My brother Todd was with us but would have preferred being up in his room, with the door closed - you always had to knock to enter - counting his money, or losing himself in his few but in-goodworking- condition acquisitions: his brand-new electric guitar, his reel-to-reel tape recorder, his dual cassette deck, his electric amplifier, and his brand-new soldering iron. With coils of solder and copper paper clips, he fashioned quirky little uninspired sculptures of boats and trains and skiers. Todd, the second oldest, lay in his sleeping bag tuning us out, playing air-guitar Led Zeppelin while listening on his headphones, which he bought himself with money earned busking in town for the tourists. A loan of five dollars was never denied; it was breezily granted but came with interest and was entered into Todd's ledger. He hired me to give him leg massages after work with my lucky rabbit fur, a half hour I found uniquely intimate and a responsibility I took very seriously, and he paid me in dollar bills and mixed tapes.
Simon, who was closest to me in age, was having a pretty bad preadolescent, very high IQ, low attention span, pissed-at-everybody-and-everything summer vandalism spree. Every cop car he saw was an opportunity for a five-pound bag of white sugar in its gas tank. Glass panes in empty houses gamely blown out with rocks accurately pitched. He was turned on by his badass-ness and was waiting sullenly until we all fell asleep so he could sneak out of his sleeping bag and go relieve his boredom by walking into town and leaving his mark on it overnight.
My sister Melissa, the middle child, was only a teenager but already responsible and professional enough to have a negative white mark on her tanned arm from her wristwatch and a job as a lifeguard. A wristwatch at fourteen! She had the incomprehensible ability to open a whole scrumptious sugary package of chocolate-covered graham cookies, put two of them on a paper towel, reseal the package neatly for another day, and eat only those two crackers. Left to my nine-year-old devices, I would be sick on the whole package within ten minutes. Melissa would be the one in the kitchen with our mother the next day, dutifully shelling lima beans and cutting butter into flour and sugar while I was in the master bedroom rifling the jacket pockets and handbags of all of our guests, helping myself to twenty-dollar bills and quarters that I would later spend on Dr Pepper, Italian meat hoagies with oil and vinegar and hot peppers, and individually wrapped Tastykake iced fruit pies.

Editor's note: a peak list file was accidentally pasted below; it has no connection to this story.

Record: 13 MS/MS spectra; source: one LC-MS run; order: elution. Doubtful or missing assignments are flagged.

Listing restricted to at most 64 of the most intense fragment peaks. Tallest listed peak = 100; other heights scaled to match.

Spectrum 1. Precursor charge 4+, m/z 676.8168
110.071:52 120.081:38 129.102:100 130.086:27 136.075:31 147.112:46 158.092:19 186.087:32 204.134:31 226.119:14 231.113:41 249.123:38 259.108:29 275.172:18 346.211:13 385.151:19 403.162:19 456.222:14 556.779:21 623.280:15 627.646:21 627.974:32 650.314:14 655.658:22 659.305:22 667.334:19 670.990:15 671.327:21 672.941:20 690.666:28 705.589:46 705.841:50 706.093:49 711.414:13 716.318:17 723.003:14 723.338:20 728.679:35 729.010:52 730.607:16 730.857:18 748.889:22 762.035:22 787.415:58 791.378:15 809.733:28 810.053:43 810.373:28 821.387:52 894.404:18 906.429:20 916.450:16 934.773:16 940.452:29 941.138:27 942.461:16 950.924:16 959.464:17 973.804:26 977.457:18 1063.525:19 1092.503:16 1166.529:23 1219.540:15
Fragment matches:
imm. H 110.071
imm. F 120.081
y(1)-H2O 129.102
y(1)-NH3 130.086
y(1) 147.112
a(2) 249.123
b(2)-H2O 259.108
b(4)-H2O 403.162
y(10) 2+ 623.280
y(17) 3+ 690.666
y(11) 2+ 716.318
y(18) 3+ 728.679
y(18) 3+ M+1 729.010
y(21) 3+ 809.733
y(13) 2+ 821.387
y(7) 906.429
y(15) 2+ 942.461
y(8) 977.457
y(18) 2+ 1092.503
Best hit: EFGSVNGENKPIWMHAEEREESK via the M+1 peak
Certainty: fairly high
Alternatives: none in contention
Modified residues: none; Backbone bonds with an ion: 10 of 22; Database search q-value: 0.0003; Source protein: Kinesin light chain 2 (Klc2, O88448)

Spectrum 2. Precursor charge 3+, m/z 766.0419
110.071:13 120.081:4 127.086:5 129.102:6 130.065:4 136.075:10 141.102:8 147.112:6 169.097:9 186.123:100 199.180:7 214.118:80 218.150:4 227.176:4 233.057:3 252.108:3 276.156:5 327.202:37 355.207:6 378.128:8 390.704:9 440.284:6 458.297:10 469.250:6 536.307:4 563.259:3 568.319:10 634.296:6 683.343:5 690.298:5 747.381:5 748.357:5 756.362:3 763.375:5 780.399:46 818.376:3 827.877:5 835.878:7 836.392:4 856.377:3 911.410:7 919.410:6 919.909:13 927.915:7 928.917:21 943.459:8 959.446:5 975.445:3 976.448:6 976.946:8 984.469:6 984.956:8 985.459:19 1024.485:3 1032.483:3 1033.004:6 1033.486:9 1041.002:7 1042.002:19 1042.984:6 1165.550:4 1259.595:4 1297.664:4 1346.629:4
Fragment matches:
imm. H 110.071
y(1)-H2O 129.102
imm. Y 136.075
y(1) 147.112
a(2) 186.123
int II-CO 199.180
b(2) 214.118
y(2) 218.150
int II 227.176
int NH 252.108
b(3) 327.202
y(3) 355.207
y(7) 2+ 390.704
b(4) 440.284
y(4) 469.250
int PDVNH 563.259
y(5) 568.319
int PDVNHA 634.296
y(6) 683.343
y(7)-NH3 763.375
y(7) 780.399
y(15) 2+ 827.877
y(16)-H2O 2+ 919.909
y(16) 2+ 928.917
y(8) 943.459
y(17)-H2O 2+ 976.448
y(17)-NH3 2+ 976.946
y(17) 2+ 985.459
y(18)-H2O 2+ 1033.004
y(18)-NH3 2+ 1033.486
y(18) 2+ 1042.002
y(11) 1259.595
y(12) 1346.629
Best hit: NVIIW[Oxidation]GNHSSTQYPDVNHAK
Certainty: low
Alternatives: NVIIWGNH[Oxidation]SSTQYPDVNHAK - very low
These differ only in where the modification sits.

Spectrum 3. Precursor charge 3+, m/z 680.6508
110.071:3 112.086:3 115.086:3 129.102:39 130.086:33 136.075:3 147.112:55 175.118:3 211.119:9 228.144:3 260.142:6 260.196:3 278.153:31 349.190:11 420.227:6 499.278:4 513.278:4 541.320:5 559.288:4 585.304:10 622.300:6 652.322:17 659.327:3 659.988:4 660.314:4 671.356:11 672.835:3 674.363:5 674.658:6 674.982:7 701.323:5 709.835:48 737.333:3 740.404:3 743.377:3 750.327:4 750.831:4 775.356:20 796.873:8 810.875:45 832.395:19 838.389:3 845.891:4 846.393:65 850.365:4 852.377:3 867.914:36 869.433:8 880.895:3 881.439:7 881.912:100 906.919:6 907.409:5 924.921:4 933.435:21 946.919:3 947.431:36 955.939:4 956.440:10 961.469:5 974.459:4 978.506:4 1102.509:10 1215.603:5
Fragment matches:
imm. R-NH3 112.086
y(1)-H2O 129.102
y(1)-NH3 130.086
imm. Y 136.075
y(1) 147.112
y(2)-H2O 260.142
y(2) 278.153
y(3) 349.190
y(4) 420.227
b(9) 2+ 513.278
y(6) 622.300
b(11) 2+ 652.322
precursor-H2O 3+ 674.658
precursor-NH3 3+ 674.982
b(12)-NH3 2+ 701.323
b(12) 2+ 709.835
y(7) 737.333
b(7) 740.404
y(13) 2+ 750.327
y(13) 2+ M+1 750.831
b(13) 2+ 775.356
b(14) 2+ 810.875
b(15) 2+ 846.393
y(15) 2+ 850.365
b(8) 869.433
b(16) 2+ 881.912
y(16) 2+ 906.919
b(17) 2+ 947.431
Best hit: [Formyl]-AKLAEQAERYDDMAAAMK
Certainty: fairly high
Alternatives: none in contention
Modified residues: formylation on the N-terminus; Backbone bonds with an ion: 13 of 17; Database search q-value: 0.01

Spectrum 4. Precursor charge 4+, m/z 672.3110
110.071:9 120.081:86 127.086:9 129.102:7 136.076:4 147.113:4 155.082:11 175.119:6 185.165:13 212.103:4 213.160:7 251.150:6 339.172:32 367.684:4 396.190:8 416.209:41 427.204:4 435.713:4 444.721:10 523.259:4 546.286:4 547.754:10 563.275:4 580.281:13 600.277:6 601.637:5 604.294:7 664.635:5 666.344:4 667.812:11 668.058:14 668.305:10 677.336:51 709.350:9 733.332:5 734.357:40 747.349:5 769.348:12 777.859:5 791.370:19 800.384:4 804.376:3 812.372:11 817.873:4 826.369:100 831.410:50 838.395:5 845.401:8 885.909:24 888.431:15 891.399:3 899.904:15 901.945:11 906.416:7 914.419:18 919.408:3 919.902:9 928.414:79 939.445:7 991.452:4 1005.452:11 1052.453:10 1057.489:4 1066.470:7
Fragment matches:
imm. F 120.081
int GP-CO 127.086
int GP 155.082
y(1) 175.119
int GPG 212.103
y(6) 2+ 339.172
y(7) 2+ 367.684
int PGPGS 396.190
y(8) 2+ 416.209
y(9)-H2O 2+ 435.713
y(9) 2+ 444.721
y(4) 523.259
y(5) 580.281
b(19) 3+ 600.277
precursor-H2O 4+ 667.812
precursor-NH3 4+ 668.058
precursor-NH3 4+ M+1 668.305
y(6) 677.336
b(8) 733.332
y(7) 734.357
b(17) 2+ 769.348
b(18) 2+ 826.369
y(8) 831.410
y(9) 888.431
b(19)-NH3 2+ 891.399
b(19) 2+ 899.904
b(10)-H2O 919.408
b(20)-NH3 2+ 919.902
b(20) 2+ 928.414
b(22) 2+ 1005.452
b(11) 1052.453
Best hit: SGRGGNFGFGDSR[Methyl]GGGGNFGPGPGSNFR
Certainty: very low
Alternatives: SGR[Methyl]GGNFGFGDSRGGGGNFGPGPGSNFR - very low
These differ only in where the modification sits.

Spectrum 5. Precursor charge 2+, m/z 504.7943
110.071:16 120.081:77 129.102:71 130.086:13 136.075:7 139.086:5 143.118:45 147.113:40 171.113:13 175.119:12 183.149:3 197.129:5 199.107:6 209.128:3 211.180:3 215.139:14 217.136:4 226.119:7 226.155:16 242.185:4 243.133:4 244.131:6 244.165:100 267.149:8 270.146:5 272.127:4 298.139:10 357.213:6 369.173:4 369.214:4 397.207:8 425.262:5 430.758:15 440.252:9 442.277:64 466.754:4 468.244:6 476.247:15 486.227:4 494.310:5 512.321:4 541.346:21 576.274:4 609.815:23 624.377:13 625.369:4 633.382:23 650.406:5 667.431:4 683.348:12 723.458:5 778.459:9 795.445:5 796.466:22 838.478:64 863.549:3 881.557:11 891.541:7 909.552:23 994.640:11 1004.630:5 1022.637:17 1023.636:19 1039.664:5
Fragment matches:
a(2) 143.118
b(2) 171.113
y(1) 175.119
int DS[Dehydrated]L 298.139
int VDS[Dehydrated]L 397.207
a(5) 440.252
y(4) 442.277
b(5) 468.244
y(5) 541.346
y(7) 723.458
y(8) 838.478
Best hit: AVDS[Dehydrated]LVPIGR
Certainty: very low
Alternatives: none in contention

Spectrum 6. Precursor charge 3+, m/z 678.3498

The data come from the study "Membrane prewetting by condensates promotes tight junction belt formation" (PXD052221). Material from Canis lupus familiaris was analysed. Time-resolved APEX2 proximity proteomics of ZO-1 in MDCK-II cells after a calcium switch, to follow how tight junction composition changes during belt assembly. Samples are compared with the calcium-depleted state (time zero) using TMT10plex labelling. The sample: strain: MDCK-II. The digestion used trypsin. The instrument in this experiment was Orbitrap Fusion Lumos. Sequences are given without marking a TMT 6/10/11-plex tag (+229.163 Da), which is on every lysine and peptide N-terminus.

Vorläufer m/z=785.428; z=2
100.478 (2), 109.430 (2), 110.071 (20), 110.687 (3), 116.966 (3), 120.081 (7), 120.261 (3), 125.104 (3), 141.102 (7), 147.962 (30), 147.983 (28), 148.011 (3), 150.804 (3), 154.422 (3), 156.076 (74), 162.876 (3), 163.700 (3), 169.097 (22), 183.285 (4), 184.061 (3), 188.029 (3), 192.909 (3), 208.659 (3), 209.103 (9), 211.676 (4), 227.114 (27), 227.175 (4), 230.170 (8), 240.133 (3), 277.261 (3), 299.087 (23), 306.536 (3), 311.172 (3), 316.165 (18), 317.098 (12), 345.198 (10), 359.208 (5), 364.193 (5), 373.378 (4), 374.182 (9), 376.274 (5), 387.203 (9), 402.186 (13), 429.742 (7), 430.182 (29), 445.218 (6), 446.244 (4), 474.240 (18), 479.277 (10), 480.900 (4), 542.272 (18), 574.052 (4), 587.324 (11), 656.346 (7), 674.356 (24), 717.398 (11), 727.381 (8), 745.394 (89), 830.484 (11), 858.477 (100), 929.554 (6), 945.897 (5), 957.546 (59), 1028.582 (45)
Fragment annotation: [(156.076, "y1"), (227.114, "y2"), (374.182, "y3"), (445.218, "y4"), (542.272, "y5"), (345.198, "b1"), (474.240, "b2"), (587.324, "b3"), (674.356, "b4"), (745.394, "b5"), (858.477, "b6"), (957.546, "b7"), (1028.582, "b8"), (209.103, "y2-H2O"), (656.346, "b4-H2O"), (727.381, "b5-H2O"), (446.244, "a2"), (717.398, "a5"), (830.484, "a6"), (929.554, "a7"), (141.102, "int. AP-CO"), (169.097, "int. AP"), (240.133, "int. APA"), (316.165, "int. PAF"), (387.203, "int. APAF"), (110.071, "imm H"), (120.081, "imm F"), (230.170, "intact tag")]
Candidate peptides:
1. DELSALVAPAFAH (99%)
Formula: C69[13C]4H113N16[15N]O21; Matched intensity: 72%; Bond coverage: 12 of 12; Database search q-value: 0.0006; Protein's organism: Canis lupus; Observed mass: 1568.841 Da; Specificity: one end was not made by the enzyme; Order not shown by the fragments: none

While we were all lying around the crackling and sparking pit, wondering how late it was and how late we would stay up, Jeffrey invented a little language and a nomenclature for our family. He started with my dad, "The Bone." This was not his own invention. Some of the carpenters at the scenery shop had started calling my dad "The Bone" behind his back. Playing with words and language as they do, schoolmates had changed Hamilton to Hambone ever since the eighth grade. My father hated being called Hambone and worse, being called Ham, as that is what his own father was called, by his own mother, no less. But someone clever at the skating rink had just cut to the chase and started calling him "The Bone." Have you seen "The Bone?" Where's "The Bone?" You better make sure "The Bone" signed off on that. "The Bone" is never gonna go for that.
From "Pa-Pa Boner," the lewdness and double-entendre of which can still to this day put Jeffrey into a breathless laughing fit, it took nothing to get us going, and soon we were dubbed from oldest to youngest, J Jasper Bone, T-Bone, Bonette Major, Sly and the Family Bone, and me, finally, Bonette Minor. Our battered Volvo station wagon became the Bone Chariot. Something authentically, uniquely my dad's - like the dimmer switches in our house never working, or the house almost being auctioned off at the sheriff's sale because he hadn't paid the property taxes in a year - was "bone-afide." Real, expensive Champagne at Christmas in spite of the lien was "bone-issimo." And parties - all of my dad's parties - became "bone-a-thons."
Excerpted from Blood, Bones & Butter by Gabrielle Hamilton. Copyright © 2011 by Gabrielle Hamilton. Excerpted by permission of Random House. All rights reserved. No part of this excerpt may be reproduced or reprinted without permission in writing from the publisher.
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From NYT bestselling author Ann Leary
The captivating story of an unconventional New England family.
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